This is where the Constitutional Law Reform Commission’s (CLRC) foresight in introducing a ‘modal law’ is important as it bypasses the difficulties that could have eventuated if a national law superimposes itself with no regard to the administrative set up of certain provinces like NCDC. By allowing provinces to have the freedom to make necessary amendments to the modal law to suit their unique situation, it is hoped that they will effectively control negative aspects and promote the positive side of their informal economy. By having the Department of Community Development & Religion as the lead agency providing oversight on the law, it is envisaged that the amendments will be made with due respect to the spirit/intention of the national law as well as in alignment with the national informal economy policy.
The department to its credit has already embarked on a restructure (with no progress as yet) that will see a new section dedicated to coordinating the implementation of the policy and the law. Yet questions are being asked if this arrangement will yield any tangible results. The department itself is still reeling from the leadership tussle which transpired two years ago which has seen the department fragmented into factions as staff took sides. The aftermath of this battle can still be seen today with most of its offices half empty and manned by only few dedicated officers. In this environment there is no guarantee that the law will hit the ground running once it is passed by the government. This is where the department with the aid of CLRC should explore options that will lead to the effective implementation and administration of the policy and the law. One option would be for the department to quickly work towards establishing a stand alone mechanism, like an office within its structure. Such a set up, apart from speeding things up, would allow the department to effectively reach out (going beyond its traditional role as a social welfare department) to other stakeholders whose mandate or policies are related to aspects of the informal economy policy and Act.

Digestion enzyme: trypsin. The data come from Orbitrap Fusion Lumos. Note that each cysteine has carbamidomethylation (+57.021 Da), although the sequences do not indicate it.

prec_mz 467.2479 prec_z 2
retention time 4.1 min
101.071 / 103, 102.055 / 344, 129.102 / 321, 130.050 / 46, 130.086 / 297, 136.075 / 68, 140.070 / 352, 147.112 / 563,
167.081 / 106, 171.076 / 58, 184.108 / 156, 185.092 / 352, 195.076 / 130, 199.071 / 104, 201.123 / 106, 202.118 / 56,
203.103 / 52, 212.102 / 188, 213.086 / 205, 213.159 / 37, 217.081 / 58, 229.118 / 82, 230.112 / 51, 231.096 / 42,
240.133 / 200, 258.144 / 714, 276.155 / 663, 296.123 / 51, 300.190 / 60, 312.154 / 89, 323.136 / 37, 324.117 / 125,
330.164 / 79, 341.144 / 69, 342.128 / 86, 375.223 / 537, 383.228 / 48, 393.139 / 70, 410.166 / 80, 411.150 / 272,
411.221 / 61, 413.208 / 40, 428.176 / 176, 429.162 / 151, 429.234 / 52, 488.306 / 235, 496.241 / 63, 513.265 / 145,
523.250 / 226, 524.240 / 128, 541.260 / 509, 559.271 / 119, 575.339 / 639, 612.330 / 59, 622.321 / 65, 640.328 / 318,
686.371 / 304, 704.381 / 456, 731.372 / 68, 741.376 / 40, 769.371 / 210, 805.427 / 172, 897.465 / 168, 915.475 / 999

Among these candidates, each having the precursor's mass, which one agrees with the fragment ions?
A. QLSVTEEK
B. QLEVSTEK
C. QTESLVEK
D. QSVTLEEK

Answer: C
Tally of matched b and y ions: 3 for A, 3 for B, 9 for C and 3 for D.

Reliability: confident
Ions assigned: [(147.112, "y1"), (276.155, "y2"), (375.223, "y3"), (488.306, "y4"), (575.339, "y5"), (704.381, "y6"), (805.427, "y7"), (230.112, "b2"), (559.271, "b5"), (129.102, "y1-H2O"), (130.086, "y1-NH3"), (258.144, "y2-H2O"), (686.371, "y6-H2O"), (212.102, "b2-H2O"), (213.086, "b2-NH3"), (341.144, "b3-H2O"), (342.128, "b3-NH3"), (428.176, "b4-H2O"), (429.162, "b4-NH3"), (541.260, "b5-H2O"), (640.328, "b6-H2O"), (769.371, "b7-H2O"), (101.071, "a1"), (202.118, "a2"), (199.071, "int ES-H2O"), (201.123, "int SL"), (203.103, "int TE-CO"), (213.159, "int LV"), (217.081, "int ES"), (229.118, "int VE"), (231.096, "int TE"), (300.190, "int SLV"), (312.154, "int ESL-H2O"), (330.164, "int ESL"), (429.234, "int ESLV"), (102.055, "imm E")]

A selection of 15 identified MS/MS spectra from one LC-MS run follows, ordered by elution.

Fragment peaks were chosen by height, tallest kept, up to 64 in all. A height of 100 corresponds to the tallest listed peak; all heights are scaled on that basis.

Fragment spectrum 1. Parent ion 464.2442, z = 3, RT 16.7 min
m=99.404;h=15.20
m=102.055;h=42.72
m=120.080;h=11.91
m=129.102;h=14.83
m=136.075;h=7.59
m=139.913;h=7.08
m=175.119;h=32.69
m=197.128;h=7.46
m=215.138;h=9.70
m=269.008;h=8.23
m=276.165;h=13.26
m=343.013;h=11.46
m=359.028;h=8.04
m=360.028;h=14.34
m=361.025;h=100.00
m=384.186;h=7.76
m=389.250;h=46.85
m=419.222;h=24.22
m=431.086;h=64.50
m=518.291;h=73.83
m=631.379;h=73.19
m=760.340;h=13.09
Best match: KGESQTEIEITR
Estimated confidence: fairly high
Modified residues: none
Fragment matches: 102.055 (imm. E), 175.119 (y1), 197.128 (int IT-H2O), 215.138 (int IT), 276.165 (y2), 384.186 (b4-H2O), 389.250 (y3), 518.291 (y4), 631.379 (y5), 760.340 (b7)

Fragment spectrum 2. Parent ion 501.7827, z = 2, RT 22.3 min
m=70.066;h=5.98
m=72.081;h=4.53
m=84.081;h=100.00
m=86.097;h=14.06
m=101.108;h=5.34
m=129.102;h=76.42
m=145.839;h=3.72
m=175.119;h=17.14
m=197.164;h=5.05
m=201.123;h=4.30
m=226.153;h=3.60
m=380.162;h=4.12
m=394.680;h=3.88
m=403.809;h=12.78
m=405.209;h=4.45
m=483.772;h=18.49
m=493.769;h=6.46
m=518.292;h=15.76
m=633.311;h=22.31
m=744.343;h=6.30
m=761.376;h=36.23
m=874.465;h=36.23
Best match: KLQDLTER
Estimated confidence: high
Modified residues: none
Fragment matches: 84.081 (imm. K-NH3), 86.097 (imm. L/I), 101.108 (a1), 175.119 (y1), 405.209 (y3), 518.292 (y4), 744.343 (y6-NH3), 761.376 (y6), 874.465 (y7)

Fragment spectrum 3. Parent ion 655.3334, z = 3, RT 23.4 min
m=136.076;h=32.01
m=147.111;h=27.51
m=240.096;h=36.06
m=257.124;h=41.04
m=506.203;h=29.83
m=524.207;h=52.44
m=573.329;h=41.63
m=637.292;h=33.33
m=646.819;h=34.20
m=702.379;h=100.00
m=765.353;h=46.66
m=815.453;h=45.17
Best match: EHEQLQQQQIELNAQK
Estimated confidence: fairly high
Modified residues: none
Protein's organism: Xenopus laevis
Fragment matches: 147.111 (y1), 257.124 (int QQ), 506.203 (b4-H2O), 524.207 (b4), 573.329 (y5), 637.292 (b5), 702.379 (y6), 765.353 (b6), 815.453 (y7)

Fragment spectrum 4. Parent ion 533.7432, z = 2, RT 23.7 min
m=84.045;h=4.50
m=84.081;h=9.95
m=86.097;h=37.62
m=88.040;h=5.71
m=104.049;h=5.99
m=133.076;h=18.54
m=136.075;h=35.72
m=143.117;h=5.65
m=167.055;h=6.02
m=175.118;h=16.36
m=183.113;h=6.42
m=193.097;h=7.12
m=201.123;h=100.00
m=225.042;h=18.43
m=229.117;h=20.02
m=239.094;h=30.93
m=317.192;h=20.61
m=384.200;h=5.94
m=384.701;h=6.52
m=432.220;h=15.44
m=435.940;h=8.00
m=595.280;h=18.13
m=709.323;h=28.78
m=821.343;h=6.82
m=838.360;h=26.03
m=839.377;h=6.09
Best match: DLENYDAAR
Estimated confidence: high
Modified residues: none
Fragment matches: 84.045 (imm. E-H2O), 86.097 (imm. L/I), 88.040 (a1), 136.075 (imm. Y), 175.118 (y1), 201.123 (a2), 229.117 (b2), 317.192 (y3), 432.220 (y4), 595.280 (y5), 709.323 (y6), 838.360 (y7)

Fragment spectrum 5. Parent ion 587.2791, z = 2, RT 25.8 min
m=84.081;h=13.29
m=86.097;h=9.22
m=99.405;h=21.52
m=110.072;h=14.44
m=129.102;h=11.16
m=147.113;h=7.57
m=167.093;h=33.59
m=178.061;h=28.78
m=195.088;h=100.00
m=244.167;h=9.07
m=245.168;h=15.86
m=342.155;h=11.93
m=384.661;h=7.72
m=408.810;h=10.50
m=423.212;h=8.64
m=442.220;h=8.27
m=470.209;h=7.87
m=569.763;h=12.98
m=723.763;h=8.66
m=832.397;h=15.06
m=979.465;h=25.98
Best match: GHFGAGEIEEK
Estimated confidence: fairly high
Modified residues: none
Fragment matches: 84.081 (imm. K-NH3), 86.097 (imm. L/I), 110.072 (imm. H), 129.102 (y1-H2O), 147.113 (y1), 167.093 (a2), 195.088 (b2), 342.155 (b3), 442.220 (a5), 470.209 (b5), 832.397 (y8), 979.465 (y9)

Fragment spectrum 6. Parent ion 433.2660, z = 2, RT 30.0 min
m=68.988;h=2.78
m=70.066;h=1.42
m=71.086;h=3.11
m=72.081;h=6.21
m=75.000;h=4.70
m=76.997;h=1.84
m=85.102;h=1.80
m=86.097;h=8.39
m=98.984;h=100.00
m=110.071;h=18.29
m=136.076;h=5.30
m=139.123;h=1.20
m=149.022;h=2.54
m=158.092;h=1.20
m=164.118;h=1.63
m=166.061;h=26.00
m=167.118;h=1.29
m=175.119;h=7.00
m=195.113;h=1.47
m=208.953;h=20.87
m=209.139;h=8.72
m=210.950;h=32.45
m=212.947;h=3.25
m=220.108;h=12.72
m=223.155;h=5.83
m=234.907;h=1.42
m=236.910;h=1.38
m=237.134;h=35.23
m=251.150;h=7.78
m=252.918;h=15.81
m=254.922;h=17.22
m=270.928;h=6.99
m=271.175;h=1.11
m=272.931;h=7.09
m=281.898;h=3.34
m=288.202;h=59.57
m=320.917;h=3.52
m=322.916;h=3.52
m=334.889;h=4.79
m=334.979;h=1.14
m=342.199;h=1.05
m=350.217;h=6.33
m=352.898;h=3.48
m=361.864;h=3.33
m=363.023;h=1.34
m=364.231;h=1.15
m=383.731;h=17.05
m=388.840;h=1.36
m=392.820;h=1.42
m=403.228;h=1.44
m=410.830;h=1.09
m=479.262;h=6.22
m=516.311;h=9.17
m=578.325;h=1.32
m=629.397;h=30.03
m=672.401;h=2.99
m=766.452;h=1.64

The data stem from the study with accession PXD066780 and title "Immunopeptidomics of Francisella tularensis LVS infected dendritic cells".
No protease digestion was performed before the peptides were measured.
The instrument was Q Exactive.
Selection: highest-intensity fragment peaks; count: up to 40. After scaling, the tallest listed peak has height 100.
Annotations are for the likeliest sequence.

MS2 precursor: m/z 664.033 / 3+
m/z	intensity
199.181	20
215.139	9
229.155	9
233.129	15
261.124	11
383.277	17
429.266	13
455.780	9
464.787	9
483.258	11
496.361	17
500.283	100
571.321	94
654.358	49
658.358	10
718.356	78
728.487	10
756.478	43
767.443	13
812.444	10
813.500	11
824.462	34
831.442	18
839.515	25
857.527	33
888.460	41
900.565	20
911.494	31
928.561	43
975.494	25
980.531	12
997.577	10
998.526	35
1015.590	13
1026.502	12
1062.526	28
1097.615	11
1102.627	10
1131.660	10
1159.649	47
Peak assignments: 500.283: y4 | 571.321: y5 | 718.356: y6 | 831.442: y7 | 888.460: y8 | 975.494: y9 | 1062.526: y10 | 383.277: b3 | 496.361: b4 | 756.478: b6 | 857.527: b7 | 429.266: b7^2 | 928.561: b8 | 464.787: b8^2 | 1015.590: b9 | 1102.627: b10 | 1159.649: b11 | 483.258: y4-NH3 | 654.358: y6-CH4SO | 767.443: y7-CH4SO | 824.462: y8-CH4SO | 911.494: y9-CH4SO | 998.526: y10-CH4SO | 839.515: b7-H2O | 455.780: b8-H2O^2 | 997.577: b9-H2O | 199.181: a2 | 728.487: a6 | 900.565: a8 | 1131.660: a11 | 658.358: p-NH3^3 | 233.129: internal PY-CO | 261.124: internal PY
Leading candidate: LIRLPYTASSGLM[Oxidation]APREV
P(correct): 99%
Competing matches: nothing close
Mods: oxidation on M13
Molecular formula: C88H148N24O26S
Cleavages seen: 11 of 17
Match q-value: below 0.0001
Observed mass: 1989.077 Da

On the other hand the informal economy participants for their part, misunderstood the law the first time it was passed by parliament, subsequently giving rise to the proliferation of diverse sets of informal economic activities, some of which posed serious health and safety risks. This meant that balance needed to be found in the law to ensure that the growth of the informal economy is controlled to minimize its harmful effects. The informal sector law in its current form in fact advocates for this. This is contrary to the views that it ‘gave fire’ to the widespread chaos that is unfortunately the hallmark of PNG’s informal economy. The draft report to the credit of the CLRC, has reinforced this idea with penalties raised depending on the severity of the offence, which is determined by taking into consideration an informal economic business activity’s impact on the environment, hygiene, health, safety and the nature of the items sold such as whether it is addictive and other factors. Furthermore, it has inserted a provision to deal with betelnut-related issues which now imposes a much tougher penalty for irresponsible chewers.
(To be continued next week…)
Caption: Fresh produce at the local food markets in Port Moresby, PNG – John Conroy